There are similarities between the different financial services:

Risk

Transactional banking

Investment

Financial management

Economic development

Information technology
13
Unit Standard SAQA 12168 – Analyse the Financial Services industry and the role of insurance
in a business environment
Risk
All of these categories of services deal in risk in one form or
another. The banking sector has risk when they lend money in
return for interest. The risk profile of the lender will affect the
interest rate the bank will charge: the higher the risk, the higher
the interest rate the bank will charge.
Insurance companies underwrite risk in return for premium: the
higher the risk, the higher the premium.
In the capital market, it is generally accepted that the returns are
relative to the risk taken, and once again, the higher the risk, the
higher the potential returns.
Transactional
banking
Transactional banking refers to clients who deposit and draw cash
from their bank accounts. Compare this with the motor insurance
on a large fleet of vehicles. Some businesses still insure
comprehensively, instead of retaining risk, even though they know
there will be a minimum level of claims. In a sense, they merely
rand swap with the insurance company. They pay the premium at
the beginning of the year based on their claims experience of the
year before. Some will say there is a similarity between this and
transactional banking.
Investment
All of these sectors compete for the investor’s funds. Banks offer
savings accounts, call accounts, and fixed deposits where clients
can invest their money. Life insurance companies offer
investment products. Companies on the stock exchange wish to
attract capital as do collective investment schemes.
Financial
management
All of the sectors have to do with either personal or business
financial management.
Economic
development
All of the sectors contribute towards the micro and the macro
development of the economy of South Africa.
Information
technology (IT)
All of the sectors in the financial services industry rely heavily on
IT as a delivery channel and to control their business.
Differences
between
financial
services
There are also differences between the various financial services:
Version 1 2017/06/28

Costs

Onshore/Offshore

Regulation

Taxation

Liquidity

Domestic/Non-domestic

Selection of investments
14
Unit Standard SAQA 12168 – Analyse the Financial Services industry and the role of insurance
in a business environment
Costs
The costs associated with the acquisition of various investments
by way of commission, fees, and taxes varies.
Onshore/
Offshore
Some of the financial service providers only provide services in
South Africa, whilst others can provide a worldwide service.
Regulation
The various sectors are regulated by different regulators. Banks
are regulated by the SARS, while insurance companies, unit
trusts, and other collective investments and the capital markets
are regulated by the FSB, and micro-financiers and medical aid
companies are regulated by the respective established councils.
Taxation
Without going into detail in this unit standard, be aware that the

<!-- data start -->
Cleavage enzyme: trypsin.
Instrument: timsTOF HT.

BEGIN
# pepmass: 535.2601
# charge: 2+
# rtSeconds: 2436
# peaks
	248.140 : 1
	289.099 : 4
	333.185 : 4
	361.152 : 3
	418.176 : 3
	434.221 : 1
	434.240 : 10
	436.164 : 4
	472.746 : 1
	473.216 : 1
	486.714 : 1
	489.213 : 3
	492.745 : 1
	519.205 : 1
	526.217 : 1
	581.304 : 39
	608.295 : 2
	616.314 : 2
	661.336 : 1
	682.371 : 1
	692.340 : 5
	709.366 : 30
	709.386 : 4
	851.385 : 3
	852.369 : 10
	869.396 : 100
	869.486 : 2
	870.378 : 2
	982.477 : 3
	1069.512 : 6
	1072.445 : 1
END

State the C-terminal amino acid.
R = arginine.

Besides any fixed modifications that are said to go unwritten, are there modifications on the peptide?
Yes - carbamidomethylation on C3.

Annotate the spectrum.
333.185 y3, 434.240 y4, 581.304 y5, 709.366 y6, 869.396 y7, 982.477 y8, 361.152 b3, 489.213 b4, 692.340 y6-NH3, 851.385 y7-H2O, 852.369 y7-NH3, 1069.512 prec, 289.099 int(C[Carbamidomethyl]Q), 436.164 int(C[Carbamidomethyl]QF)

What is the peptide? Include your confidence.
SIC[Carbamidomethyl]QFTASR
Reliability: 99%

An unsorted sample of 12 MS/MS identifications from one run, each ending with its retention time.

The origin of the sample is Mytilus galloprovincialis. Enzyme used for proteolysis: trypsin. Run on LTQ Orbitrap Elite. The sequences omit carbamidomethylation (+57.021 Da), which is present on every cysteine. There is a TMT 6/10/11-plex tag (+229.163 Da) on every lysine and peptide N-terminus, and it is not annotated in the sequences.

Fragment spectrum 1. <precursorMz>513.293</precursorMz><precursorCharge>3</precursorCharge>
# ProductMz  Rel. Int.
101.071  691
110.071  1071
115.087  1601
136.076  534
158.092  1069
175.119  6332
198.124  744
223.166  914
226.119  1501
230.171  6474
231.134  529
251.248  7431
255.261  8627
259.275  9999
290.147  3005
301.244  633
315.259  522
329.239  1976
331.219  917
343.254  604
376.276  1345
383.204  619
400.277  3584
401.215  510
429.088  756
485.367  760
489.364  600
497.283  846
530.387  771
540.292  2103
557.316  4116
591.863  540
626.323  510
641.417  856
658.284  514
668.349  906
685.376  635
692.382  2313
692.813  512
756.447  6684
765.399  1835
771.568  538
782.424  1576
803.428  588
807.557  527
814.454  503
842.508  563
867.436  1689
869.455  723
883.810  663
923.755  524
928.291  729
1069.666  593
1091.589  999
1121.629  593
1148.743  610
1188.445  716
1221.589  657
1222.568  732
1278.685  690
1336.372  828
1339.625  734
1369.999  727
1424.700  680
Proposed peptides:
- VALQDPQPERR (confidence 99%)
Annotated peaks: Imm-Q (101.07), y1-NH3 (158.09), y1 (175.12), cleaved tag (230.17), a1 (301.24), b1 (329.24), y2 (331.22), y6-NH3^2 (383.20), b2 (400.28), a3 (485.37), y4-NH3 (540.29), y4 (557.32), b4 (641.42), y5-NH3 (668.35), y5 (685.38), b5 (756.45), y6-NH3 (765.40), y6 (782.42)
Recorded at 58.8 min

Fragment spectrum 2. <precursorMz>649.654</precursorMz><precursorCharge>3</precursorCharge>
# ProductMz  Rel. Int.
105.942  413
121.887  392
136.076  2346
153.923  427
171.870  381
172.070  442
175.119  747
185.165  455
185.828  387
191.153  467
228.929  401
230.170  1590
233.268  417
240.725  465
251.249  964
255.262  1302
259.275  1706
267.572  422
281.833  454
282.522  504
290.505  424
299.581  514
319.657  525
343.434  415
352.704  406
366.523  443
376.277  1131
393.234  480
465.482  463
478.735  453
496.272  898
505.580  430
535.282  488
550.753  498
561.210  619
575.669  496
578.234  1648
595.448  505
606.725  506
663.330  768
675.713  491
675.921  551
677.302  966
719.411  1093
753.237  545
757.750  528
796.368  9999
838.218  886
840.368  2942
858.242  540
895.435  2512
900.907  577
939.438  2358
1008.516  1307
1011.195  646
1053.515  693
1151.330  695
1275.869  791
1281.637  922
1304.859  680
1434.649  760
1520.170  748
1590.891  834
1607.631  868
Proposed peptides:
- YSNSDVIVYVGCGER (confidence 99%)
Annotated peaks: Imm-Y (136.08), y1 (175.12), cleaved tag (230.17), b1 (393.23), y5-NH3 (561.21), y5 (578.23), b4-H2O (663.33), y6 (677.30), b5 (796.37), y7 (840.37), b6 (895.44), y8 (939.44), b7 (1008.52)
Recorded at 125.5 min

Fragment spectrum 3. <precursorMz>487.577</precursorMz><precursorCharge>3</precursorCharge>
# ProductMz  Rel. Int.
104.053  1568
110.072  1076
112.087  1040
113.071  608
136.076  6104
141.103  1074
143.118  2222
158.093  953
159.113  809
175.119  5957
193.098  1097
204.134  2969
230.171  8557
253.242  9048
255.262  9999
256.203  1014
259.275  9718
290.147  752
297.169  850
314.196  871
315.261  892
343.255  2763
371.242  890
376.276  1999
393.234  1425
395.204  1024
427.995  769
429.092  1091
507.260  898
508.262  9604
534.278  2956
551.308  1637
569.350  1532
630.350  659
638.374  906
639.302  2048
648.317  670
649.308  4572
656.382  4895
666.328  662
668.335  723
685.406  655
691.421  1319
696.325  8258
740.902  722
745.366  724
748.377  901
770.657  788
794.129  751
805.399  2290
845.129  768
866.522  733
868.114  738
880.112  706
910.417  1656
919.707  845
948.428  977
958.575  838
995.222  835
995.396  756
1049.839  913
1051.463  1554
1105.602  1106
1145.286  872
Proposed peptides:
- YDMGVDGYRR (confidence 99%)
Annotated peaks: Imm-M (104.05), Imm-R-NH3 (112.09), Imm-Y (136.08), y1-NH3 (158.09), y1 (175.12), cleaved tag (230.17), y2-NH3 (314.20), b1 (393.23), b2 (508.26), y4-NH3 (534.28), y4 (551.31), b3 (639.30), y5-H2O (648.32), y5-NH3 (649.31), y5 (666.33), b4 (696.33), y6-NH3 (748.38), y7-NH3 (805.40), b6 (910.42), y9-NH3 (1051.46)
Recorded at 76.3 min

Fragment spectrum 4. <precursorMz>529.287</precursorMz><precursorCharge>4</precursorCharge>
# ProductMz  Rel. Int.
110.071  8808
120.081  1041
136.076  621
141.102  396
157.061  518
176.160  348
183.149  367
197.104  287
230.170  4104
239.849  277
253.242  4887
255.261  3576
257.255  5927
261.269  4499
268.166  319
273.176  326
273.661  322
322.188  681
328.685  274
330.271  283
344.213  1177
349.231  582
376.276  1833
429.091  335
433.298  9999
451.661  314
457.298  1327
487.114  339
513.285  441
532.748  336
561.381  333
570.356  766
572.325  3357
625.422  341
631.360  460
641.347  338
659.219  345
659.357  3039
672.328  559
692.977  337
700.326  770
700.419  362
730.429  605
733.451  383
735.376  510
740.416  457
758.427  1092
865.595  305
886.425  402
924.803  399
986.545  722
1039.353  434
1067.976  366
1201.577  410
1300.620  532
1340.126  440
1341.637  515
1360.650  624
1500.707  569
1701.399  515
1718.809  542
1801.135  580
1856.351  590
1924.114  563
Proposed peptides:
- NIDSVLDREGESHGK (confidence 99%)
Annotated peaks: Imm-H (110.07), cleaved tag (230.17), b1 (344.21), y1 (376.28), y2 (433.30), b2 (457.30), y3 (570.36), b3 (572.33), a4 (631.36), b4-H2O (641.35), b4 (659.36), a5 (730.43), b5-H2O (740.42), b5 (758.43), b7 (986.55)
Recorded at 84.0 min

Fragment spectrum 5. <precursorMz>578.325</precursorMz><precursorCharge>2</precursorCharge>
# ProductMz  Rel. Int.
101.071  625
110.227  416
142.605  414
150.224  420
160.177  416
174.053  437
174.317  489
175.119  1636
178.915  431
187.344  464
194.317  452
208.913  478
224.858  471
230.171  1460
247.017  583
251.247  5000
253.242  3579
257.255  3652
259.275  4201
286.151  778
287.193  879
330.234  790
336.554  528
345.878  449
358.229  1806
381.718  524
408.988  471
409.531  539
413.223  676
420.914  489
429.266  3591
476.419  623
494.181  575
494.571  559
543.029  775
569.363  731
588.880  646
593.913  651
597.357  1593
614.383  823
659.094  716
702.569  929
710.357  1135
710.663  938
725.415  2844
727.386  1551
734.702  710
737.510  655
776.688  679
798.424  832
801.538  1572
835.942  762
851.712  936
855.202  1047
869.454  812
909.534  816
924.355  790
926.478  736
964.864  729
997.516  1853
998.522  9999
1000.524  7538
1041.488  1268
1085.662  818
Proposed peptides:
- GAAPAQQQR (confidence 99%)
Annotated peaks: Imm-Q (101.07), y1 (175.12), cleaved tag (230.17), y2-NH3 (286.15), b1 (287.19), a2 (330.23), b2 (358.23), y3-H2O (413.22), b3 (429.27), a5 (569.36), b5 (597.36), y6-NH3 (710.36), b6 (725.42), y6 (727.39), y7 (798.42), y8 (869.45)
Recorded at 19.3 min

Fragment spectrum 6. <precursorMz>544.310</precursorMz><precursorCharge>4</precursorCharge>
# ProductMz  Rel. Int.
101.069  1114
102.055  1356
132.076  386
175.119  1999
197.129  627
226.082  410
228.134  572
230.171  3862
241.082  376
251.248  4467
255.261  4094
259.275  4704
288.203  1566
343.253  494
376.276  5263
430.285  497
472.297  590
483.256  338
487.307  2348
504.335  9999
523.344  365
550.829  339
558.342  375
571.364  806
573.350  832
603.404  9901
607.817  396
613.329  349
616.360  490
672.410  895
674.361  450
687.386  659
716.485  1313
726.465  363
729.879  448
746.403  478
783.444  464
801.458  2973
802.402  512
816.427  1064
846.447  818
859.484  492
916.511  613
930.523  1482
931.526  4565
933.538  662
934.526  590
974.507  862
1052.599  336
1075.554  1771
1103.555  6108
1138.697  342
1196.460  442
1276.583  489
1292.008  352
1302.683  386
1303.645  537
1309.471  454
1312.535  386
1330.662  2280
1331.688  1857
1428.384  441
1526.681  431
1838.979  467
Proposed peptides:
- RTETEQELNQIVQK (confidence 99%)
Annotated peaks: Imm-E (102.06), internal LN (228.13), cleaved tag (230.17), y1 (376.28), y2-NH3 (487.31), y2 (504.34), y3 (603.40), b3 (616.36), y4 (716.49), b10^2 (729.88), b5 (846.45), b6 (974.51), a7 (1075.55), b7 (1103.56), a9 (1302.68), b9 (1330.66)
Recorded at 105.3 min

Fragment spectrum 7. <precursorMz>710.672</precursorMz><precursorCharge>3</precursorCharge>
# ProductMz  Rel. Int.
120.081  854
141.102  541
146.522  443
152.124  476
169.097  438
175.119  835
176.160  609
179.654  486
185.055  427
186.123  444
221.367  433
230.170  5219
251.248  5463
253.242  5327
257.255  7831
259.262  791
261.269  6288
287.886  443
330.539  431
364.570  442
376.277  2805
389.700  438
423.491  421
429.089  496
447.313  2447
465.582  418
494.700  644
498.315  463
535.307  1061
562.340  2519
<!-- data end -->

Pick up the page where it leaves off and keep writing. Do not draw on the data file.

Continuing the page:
taxation treatment of investments can vary significantly, both in
terms of the initial outlay and on-going contributions to the
investment and on its maturity.
Liquidity
Some investments may take longer to liquidate than others. For
example, a 30-day notice bank account requires 30 days of the
intention to withdraw. Call accounts allow the client to withdraw
funds on one day’s notice if the amount is high.
Domestic/Nondomestic
Some of the financial services providers only deal with individuals,
others may deal with individuals and businesses, and others yet
again only deal with businesses.
Selection of
investments
Many categories of financial service providers specify their
investment avenues. For example, unit trusts may limit their
investments to companies listed under the property sector of the
JSE.
1.2
Analysis of common business activities for
financial service providers (AC2)
Commonalities and differences between the various activities of
financial service providers are summarised in the table below:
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15
Unit Standard SAQA 12168 – Analyse the Financial Services industry and the role of insurance
in a business environment
Activity
Microfinancier
Commercial
bank
Merchant
bank
Short-term
insurance
Long-term
insurance/
Retirement
funds
Medical
aid
Unit
trusts/
Securities
exchange
Credit
Yes
Yes
Yes
No
No
No
No
Transactional
banking
No
Yes
No
No
No
No
No
Short-,
medium-term
loans
Yes
Yes
Yes
No
Yes
No
No
Mortgage
finance
No
Yes
No
No
No
No
No
Source of
capital
No
Yes
Yes
Yes
Yes
No
Yes
Provides an
investment
vehicle
No
Yes
Yes
No
Yes
No
Yes
Corporate
financial
services
No
No
Yes
No
No
No
No
Insurance
No
No
No
Yes
Yes
Yes
No
1.3
Current changes in the structure of the
financial services sector (AC3)
Changes in structure can be driven by legislation or by means
of mergers, acquisitions, and insolvencies or by technology.
Mergers and
acquisitions
All sectors saw radical consolidation during the merger mania
of the 90s, and this resulted in a huge reduction in the number
of banks and insurance companies. Sadly, this has left the
consumer with less choice.
Changes in
legislation
Every sector of the financial services industry has undergone
huge structural change as a result of continued regulatory and
legislative reform. Sectors which were previously not
regulated now fall under the ambit of official legislated
regulation, such as the micro-financiers and financial advisors
and service providers. Other sectors have been combined for
the purposes of regulation, such as unit trust and participation
bonds, which were regulated by separate legislation in terms